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7 Tips To Handle Naysayers

7 Tips To Handle Naysayers

For the original full-length article by Celestine: 7 Tips To Tackle Naysayers in Your Life

quote-Mahatma-Gandhi-first-they-ignore-you-then-they-laugh-at-42

    “First they ignore you. Then they laugh at you. Then they fight you. Then you win.” ~Mahatma Gandhi

    Are there any naysayers in your life? Someone who is perhaps discouraging you from pursuing your goals and dreams? Someone who is keeping you from achieving your highest potential?

    I have faced my fair share of naysayers.

    One of them was my junior college form teacher. She would discourage me and my classmates from aiming too high in life (by too high, I really mean trying to aim anything at all). She also pre-judged each student based on her biased assessment of his/her abilities, then treated the student as such, hence creating a self-fulfilling prophecy. Rather than encourage us as a teacher, she was often a wet blanket, telling us to opt for pragmatic courses and career paths than set big goals and dreams.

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    Then, when I decided to quit my corporate job in 2008 to pursue my passion, everyone said no. A close friend said I would regret it in the future. Another friend asked if anyone said I was crazy. People, personal mentors and friends alike, advised me against it. Some said that economic recession was coming soon. Some said that my then corporate job was fantastic and that I would never get such a great job in the future. Some said that I was too young and didn’t have the right skills and know-how to achieve results in my new path. Some said that I was wasting my previous education and my career path.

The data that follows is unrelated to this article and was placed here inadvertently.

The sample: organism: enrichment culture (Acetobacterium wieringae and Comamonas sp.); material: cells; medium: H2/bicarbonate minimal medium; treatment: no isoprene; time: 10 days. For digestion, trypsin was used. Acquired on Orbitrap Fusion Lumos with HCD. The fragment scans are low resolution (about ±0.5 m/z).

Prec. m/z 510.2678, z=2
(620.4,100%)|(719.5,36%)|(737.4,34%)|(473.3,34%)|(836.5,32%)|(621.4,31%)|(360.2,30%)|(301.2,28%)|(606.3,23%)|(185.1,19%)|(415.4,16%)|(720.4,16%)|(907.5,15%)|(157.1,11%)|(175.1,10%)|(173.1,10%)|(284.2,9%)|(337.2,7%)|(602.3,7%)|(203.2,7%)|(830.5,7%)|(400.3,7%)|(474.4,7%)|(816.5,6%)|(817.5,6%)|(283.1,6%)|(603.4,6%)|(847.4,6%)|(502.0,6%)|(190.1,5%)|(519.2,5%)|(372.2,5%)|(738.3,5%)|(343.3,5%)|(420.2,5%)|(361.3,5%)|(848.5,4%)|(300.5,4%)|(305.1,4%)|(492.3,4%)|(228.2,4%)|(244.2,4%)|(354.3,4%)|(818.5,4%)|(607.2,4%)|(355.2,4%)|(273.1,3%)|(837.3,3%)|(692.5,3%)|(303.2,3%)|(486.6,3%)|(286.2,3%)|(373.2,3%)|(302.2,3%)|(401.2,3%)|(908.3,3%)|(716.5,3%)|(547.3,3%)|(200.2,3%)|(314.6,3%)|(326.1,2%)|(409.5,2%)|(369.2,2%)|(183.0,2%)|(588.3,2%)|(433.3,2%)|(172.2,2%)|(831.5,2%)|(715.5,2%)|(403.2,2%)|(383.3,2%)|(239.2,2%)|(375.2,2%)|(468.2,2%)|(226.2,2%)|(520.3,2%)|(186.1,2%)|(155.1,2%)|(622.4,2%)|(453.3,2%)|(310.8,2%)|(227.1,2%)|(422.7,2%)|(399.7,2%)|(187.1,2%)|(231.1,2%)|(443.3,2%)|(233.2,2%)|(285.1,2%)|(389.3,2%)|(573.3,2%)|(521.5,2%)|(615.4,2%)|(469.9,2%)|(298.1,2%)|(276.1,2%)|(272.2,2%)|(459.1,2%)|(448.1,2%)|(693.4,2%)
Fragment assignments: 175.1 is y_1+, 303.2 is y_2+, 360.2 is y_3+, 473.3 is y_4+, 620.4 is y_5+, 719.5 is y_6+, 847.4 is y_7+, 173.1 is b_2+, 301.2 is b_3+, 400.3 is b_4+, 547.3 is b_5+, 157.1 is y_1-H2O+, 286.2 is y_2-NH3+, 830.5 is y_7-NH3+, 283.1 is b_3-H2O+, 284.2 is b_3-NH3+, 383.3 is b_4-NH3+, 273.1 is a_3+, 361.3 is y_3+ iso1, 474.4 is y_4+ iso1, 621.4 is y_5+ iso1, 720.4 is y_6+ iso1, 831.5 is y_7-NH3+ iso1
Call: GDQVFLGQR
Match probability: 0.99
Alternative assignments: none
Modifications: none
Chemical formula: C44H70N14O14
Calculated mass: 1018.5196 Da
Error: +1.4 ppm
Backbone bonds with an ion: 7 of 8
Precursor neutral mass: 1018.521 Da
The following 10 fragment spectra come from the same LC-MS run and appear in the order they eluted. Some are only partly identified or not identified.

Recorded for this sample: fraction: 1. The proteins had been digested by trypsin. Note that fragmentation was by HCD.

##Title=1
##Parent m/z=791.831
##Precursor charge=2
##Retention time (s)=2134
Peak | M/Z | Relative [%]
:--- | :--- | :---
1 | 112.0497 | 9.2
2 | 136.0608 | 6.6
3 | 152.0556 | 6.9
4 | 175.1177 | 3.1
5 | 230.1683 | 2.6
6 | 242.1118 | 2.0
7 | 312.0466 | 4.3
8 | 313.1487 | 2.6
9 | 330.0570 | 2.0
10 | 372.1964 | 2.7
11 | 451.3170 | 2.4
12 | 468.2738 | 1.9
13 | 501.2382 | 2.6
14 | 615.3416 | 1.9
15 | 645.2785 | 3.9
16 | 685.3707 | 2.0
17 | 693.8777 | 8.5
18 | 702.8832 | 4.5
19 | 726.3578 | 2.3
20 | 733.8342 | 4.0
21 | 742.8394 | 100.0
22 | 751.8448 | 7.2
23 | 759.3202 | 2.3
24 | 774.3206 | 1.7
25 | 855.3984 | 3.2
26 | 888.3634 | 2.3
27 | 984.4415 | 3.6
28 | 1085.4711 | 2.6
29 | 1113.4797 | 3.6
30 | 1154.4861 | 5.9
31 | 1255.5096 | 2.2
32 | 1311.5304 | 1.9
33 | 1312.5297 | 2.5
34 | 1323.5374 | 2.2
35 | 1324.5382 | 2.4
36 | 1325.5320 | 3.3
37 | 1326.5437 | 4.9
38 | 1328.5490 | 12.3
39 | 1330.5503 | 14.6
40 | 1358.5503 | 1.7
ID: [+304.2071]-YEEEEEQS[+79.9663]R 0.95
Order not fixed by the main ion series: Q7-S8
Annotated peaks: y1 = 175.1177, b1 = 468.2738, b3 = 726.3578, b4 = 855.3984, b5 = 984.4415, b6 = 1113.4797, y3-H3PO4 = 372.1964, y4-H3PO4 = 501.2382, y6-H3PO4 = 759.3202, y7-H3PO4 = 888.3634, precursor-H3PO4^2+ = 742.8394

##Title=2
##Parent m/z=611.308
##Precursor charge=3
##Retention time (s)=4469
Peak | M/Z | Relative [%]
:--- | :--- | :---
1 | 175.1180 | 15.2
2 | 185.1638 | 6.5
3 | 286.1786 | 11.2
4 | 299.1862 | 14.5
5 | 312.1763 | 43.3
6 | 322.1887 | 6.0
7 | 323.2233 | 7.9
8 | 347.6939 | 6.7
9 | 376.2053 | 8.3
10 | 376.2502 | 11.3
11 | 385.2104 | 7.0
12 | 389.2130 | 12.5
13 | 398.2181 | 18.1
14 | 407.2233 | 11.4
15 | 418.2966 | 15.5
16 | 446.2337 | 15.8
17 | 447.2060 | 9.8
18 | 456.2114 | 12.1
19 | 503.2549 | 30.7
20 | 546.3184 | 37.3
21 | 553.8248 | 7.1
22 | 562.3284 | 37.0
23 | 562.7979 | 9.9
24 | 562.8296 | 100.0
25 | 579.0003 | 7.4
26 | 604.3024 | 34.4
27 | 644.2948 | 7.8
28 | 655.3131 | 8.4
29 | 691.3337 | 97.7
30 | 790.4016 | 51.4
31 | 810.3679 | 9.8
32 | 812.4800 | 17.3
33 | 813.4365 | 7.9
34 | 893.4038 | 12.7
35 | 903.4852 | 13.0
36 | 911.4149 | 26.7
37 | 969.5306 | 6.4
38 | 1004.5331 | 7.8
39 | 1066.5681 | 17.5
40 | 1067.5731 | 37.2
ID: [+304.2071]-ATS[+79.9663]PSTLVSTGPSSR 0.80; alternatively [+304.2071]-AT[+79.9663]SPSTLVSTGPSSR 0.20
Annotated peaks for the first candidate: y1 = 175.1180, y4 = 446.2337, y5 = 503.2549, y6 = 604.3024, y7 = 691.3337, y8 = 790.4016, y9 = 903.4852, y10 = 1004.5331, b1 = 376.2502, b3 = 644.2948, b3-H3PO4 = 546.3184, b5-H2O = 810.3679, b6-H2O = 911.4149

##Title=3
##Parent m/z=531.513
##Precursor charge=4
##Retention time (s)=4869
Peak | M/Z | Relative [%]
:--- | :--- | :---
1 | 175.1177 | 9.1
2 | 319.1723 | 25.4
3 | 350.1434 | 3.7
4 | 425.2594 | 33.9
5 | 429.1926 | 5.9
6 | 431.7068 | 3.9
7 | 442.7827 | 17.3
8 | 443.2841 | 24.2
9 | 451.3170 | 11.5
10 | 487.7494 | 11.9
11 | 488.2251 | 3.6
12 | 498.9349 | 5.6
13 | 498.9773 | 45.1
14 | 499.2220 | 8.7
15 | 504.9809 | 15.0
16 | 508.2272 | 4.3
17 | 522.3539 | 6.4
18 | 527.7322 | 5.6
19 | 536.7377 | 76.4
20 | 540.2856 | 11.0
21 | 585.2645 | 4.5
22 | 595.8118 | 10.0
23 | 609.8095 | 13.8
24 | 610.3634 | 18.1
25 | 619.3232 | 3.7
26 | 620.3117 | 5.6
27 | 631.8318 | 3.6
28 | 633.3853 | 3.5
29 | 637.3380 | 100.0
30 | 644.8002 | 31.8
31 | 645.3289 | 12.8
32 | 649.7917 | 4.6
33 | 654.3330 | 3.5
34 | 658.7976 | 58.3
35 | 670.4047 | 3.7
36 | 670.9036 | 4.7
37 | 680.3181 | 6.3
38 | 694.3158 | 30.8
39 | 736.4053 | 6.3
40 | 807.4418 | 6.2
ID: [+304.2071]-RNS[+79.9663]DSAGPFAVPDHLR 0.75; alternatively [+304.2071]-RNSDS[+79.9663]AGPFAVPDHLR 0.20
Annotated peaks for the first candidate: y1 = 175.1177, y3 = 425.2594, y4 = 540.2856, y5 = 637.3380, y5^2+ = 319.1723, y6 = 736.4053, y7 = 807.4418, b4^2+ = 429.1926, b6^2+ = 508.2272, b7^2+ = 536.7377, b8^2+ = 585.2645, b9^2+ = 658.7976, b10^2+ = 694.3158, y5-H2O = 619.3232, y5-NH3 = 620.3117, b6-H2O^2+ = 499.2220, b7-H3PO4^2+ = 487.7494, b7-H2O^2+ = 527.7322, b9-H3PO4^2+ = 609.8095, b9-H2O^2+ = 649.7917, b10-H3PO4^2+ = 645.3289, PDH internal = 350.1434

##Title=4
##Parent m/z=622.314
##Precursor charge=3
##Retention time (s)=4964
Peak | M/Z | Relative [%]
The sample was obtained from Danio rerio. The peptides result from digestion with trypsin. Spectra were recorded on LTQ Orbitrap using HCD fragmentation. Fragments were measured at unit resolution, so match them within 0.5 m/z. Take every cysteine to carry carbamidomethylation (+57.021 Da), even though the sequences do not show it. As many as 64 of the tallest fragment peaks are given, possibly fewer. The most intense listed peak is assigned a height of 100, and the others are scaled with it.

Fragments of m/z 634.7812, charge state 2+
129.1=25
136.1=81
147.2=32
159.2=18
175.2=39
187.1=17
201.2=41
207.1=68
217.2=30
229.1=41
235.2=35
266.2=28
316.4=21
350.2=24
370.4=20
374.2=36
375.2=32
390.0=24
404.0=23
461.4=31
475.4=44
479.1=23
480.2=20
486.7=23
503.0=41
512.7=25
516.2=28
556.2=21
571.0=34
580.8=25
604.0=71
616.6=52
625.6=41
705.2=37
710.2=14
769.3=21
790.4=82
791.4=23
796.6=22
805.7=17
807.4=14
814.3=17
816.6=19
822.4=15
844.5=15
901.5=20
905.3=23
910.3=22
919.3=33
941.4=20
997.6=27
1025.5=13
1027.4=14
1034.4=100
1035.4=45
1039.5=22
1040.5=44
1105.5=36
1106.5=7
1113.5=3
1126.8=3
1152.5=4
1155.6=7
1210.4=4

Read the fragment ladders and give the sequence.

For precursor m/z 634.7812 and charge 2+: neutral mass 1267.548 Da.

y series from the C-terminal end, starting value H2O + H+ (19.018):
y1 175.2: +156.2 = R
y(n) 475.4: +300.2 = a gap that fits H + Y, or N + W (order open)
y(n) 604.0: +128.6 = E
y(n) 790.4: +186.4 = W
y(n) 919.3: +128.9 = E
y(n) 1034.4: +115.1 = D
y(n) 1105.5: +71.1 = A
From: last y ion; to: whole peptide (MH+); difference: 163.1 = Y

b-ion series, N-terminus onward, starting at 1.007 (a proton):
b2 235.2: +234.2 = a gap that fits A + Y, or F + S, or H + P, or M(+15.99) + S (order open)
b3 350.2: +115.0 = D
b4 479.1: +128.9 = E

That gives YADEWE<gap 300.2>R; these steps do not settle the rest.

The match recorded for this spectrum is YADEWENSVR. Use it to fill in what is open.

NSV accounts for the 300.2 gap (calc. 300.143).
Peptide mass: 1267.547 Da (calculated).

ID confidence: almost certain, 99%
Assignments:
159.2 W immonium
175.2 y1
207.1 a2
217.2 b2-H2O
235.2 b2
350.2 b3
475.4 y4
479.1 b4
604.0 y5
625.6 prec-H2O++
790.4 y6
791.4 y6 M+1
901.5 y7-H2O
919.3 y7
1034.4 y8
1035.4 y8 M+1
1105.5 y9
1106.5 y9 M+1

For all the naysayers I faced in the past, I never heeded their words. Funnily, none of their pre-cautions came true. I went on to achieve every single goal I have set out for, and more. It was almost as if they were just projecting their personal fears and issues onto me.

    If you are facing naysayers, I want you to know that your life is yours and you don’t need other people telling you what to do. Here are 7 tips I have for you to deal with them:

    1. Safeguard your goals from them

    Imagine you’re trying to create a beautiful, grand sandcastle at the beach. Now, imagine someone pouring water on top of your castle every 1 minute. Will you be able to build anything in the end?

    No of course not. Each time you get anywhere, your creation gets demolished instantly. At most you’ll end up with some clumpy looking lump and a very frustrated you. All the efforts you’ve put in have gone to waste.

    That’s the same thing when you listen to the naysayers. Being discouraging and skeptical in nature, they tend to talk about the downsides and horror stories of the “dangers” surrounding what you plan to do. Every second you spend listening to what they have to say about your goals is just like pouring acid over your dreams. In the end you have to spend extra time and effort to combat the damage they’ve done. It’s not even worth it in my opinion.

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    Your goals are too precious to let other people taint them. Protect them. Don’t give naysayers the opportunity to damage your dreams by not even raising the topic in the first place.

    2. Eject the naysayer from your life (if you can)

    If possible, eject the naysayer from your life. Generally naysayers serve as a shroud over life’s possibilities, so spending too much time with them is only going to limit your own potential.

    3. Evaluate the naysayer’s background

    One thing I look at before I consider anyone’s words is how the person is doing in his/her own life. Is this person’s life the kind of life I want to have for myself? Does this person have knowledge and expertise in what he/she is commenting on?

    If the answer is no, then I’ll discount what he/she says. After all, this person is where he/she is precisely because of his/her own knowledge and advice. By following his/her words, it can only get me to where he/she is, not where I want to go.

    4. Ignore them – Tune out